BACKGROUND TO NEW LICENSING FRAMEWORK FOR TELECOMMUNICATIONS IN UGANDA

BACKGROUND

Licensing of providers of communication services is one of the core functions of the Uganda Communications Commission (UCC) under section 5(1)(b) of the Uganda Communications Act 2013(the Act). UCC uses licensing as a regulatory tool for the attainment of the Commission’s strategic objective of being a world-class regulator of communication services. Licensing decisions are supposed to be guided by changes in the general legal framework, government policy and technological developments in the communications sector in Uganda and beyond.

Following the liberalisation of the communication sector in 1997 and the issuance of the National Operator license to MTN in 1998 and UTL in 2000. As the sector became more attractive to new operators, a new licensing framework was adopted in 2006, thereby introducing a new range of licenses, with the focus on distinguishing between service provision and infrastructure service provision. These co-existed with the national operator licenses as well as the cellular license. The new regime lifted the duopoly, focused on technological neutrality and introduced a subsidy provision approach through open competitive bidding subject to availability of scarce resources such as spectrum and numbers.

SUMMARY OF CURRENT FRAMEWORK

In line with the above, the licensing regime has for the last 13 years been categorised as follows:

Telecommunications Infrastructure

The Public Infrastructure Provider (PIP) License: This license category was introduced in 2006 in line with the Communications (Telecommunications Policy) Guidelines gazetted on 11th May 2006, and the Communications (Telecommunications Infrastructure) Ministerial Policy gazette No. 241 of 20th October 2006. This license is granted to entities that establish commercial communication infrastructure facilities in Uganda (regardless of the form of technology) and permits holders to install facilities associated with transmission, reception and switching of electronic signals. This PIP license is for fifteen (15) years.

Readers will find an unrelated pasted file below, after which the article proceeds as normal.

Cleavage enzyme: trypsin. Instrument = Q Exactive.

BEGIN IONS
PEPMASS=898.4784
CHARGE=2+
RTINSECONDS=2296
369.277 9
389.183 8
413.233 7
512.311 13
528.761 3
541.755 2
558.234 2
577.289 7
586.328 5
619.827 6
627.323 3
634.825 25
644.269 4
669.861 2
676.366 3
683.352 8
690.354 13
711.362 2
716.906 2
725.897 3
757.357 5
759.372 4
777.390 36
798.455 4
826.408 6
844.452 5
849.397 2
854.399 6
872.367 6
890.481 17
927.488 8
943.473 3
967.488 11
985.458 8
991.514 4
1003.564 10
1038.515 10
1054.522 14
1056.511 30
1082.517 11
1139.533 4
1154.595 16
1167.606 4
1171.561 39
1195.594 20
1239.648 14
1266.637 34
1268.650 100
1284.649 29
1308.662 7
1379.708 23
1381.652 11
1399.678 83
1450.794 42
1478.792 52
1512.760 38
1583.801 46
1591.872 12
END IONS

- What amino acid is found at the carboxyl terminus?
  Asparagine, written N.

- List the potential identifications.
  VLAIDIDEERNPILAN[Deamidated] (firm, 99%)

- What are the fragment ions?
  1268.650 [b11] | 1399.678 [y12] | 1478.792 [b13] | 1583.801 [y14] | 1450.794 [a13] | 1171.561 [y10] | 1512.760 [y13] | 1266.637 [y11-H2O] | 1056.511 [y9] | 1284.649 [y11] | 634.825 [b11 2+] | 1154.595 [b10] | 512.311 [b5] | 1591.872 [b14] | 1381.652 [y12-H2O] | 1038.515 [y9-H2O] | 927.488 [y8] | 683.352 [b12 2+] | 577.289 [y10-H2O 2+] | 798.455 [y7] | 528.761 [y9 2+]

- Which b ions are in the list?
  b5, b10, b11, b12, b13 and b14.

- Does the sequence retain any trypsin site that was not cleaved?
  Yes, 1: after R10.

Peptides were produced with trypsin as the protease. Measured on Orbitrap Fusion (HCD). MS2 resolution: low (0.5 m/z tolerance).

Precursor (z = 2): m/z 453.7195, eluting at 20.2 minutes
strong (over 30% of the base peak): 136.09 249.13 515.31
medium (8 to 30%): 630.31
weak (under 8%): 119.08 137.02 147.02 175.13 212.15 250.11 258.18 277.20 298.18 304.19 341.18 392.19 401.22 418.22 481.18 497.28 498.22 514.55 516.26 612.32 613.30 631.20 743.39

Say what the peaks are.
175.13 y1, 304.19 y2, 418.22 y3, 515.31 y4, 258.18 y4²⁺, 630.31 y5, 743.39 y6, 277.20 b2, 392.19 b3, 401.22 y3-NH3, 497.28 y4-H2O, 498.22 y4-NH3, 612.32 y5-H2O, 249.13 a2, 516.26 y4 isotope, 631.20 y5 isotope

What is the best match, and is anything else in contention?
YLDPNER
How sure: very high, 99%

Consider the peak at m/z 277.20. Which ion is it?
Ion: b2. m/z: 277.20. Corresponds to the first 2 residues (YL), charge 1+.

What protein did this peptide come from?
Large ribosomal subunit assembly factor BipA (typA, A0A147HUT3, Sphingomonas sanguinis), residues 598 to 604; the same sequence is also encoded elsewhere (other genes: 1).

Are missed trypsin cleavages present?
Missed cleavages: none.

Infrastructure is defined in the 2006 Ministerial guidelines as plant, equipment and systems associated with transmission, reception and switching of telecommunications (electronic signals). This category of license applies to both passive and active infrastructure providers

Telecommunication’s services

The Public Services Provider (PSP) Licence. This license category was also introduced in 2006. A Public Services Provider (PSP) license is granted to entities that deliver, voice, data, audiovisual content and other services through the infrastructure facilities. The license is valid for a period five (5) years.

This license category is further classified into the following sub-categories:

  • PSP-Voice and Data services. This license is granted to cellular operators, mobile virtual network operators (“MVNO”), fixed voice service operators, global mobile personal communications by satellite (“GMPCS”), Internet telephony networks, Internet exchange services (“IXPSs”) and Virtual Private Networks (“VPNs).
  • PSP- Capacity Resale Services. This license is granted to operators who engage in resale of leased telecommunications services. The licence permits the holder to buy wholesale capacity from a local or foreign operator and retail the same to PSPs.

General Authorization.

Authorisations are granted to providers of non-core telecommunications services.